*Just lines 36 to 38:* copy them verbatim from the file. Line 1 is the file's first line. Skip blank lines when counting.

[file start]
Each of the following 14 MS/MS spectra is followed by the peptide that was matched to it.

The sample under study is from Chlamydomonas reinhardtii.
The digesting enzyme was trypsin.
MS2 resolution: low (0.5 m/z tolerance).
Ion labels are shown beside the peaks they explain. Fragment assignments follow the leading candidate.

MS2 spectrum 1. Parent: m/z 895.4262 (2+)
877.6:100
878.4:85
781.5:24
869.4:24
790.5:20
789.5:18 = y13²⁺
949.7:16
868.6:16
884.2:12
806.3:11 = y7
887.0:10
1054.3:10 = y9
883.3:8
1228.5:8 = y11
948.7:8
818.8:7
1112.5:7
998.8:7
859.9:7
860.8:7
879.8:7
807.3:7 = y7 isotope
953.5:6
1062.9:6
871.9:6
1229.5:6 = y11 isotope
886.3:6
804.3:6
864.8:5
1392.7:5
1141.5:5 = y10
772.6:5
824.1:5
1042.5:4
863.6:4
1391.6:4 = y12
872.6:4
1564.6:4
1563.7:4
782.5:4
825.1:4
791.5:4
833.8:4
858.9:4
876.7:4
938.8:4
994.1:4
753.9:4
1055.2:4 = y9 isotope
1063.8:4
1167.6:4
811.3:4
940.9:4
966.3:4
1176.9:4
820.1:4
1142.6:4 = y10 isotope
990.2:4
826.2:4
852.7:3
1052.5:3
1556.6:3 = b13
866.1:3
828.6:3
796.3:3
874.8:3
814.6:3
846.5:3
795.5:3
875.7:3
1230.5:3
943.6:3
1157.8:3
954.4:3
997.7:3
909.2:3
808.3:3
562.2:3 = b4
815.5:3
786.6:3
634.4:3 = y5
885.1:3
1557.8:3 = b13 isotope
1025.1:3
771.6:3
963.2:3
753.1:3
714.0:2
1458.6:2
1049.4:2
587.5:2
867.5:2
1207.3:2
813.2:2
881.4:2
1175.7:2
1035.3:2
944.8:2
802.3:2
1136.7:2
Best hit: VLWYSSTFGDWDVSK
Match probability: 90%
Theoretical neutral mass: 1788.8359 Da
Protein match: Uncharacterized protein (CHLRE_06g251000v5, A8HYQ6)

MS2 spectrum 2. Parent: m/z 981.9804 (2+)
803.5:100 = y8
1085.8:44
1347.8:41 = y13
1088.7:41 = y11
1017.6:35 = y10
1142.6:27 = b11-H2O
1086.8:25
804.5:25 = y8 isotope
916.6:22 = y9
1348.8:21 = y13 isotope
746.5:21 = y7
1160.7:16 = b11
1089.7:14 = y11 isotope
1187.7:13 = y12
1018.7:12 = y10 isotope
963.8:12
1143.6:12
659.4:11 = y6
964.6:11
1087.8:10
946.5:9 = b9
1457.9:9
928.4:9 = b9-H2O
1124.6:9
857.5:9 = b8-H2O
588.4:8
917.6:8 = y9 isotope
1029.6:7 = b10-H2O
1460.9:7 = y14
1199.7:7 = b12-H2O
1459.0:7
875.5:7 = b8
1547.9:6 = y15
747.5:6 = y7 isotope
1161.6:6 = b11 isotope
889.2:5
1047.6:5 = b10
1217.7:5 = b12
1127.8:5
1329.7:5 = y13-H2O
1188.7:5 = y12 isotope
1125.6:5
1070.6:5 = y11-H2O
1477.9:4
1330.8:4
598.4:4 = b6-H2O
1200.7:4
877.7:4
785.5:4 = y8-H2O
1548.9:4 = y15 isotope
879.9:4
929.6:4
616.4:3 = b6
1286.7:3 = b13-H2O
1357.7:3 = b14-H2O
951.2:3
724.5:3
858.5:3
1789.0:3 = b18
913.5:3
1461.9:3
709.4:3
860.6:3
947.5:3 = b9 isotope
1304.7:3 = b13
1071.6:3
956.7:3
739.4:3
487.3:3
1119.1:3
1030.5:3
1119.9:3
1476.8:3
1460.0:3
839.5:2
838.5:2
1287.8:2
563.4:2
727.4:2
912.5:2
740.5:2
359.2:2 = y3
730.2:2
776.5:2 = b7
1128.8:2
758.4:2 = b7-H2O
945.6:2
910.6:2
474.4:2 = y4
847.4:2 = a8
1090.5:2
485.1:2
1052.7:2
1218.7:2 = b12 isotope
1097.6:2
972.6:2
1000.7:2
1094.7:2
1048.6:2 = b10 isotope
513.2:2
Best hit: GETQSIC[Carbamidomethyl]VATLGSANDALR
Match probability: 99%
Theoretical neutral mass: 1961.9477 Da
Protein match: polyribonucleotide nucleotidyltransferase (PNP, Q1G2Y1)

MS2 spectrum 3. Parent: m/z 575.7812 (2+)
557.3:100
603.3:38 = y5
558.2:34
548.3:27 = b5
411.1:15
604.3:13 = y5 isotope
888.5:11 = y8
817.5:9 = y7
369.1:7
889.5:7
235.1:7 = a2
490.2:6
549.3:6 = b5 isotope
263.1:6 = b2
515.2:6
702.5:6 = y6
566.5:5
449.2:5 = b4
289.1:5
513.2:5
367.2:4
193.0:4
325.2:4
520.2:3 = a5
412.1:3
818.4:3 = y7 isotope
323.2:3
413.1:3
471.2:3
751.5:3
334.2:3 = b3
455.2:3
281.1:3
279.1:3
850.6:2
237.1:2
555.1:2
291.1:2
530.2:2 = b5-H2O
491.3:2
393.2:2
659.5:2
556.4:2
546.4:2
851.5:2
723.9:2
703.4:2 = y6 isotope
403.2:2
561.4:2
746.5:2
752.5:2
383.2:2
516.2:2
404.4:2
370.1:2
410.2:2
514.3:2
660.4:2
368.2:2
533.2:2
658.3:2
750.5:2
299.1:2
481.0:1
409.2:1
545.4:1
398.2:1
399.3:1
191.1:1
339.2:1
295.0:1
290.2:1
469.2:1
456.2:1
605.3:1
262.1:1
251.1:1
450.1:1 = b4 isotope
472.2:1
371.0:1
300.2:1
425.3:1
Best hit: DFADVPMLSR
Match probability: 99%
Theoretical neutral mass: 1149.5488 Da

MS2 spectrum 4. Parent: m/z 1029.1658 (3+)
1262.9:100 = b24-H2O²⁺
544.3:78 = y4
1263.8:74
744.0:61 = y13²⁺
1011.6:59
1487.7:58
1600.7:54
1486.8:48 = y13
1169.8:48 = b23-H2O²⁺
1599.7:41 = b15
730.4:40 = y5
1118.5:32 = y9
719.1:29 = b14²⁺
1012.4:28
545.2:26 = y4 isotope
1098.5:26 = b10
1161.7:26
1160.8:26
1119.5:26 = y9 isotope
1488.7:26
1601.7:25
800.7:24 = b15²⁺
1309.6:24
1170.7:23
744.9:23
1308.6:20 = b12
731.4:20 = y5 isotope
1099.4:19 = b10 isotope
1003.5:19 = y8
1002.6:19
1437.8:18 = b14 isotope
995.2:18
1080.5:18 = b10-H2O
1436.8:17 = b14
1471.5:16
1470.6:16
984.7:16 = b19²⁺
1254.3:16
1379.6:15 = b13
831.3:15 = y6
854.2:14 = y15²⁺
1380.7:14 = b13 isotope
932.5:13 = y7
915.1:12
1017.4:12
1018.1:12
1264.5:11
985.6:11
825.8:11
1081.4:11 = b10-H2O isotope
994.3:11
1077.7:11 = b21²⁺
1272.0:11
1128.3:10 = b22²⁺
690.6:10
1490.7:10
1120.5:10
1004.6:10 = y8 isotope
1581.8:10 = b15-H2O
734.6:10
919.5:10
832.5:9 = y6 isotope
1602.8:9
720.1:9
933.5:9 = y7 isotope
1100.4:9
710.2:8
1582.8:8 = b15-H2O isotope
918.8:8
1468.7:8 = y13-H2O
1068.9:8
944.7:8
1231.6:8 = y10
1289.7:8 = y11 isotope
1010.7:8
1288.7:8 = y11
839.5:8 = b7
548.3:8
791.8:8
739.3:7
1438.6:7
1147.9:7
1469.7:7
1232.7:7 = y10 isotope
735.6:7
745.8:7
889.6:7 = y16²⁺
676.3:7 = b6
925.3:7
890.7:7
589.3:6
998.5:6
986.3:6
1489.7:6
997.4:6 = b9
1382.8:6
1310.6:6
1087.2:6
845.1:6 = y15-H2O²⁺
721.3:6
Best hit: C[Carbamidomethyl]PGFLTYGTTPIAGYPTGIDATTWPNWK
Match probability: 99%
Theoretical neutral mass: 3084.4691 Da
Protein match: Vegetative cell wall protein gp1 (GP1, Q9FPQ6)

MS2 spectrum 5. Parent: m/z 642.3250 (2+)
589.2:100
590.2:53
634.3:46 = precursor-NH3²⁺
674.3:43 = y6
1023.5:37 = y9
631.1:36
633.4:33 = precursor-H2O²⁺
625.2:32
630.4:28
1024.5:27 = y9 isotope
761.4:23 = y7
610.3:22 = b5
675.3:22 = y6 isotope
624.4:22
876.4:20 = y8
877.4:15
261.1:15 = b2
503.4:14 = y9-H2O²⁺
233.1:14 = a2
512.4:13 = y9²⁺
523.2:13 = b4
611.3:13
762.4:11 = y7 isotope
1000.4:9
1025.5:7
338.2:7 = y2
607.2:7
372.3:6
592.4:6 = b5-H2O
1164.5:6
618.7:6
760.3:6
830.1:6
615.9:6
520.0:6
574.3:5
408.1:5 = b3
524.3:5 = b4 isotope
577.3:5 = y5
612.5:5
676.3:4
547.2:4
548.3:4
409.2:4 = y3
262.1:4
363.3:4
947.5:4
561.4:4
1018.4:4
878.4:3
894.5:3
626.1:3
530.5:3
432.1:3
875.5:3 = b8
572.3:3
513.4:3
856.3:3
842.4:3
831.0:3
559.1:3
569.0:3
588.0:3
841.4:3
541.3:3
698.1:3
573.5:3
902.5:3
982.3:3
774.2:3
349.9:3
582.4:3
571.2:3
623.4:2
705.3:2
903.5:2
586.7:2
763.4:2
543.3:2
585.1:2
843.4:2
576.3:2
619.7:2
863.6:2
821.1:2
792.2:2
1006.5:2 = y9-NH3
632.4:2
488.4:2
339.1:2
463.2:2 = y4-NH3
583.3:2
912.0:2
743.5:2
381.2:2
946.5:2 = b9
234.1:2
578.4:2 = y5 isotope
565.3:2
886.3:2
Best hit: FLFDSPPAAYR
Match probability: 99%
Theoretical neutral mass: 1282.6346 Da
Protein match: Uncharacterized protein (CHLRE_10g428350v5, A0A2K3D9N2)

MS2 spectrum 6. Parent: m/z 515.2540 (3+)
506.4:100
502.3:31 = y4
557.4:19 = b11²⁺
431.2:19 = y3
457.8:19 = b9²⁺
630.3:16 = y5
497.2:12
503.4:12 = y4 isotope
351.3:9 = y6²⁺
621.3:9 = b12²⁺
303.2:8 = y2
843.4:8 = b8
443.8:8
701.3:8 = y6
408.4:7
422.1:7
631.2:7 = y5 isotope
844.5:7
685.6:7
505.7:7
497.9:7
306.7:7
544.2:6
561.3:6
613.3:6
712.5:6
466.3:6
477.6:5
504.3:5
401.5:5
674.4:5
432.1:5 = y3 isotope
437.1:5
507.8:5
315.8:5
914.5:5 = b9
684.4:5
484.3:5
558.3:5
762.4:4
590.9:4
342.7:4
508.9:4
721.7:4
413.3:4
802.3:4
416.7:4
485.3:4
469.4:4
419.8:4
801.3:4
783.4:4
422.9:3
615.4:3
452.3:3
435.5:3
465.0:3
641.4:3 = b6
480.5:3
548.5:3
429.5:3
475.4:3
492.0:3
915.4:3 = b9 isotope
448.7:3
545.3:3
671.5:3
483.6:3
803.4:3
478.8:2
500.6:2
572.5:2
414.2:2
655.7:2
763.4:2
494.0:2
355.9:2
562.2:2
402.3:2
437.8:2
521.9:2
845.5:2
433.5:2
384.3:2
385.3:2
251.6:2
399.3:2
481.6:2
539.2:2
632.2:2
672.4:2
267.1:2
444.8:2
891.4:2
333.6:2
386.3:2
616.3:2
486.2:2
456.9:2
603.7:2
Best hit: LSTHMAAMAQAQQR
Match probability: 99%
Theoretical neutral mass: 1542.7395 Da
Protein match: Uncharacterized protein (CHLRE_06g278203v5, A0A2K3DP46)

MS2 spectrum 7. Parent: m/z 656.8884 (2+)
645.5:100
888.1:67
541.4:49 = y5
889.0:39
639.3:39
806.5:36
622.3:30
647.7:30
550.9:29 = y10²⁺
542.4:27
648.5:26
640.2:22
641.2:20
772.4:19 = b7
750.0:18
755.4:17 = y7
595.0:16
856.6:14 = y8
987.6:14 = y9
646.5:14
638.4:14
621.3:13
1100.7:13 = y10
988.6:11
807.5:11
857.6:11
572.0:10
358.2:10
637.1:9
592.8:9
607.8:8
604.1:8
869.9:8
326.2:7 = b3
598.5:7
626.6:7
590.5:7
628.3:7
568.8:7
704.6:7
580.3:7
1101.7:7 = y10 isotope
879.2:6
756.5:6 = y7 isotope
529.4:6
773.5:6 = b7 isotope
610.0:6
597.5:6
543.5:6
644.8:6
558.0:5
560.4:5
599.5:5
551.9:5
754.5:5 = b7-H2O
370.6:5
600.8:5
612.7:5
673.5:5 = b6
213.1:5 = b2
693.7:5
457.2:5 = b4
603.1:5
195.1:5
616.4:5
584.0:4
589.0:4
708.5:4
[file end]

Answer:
1392.7:5
1141.5:5 = y10
772.6:5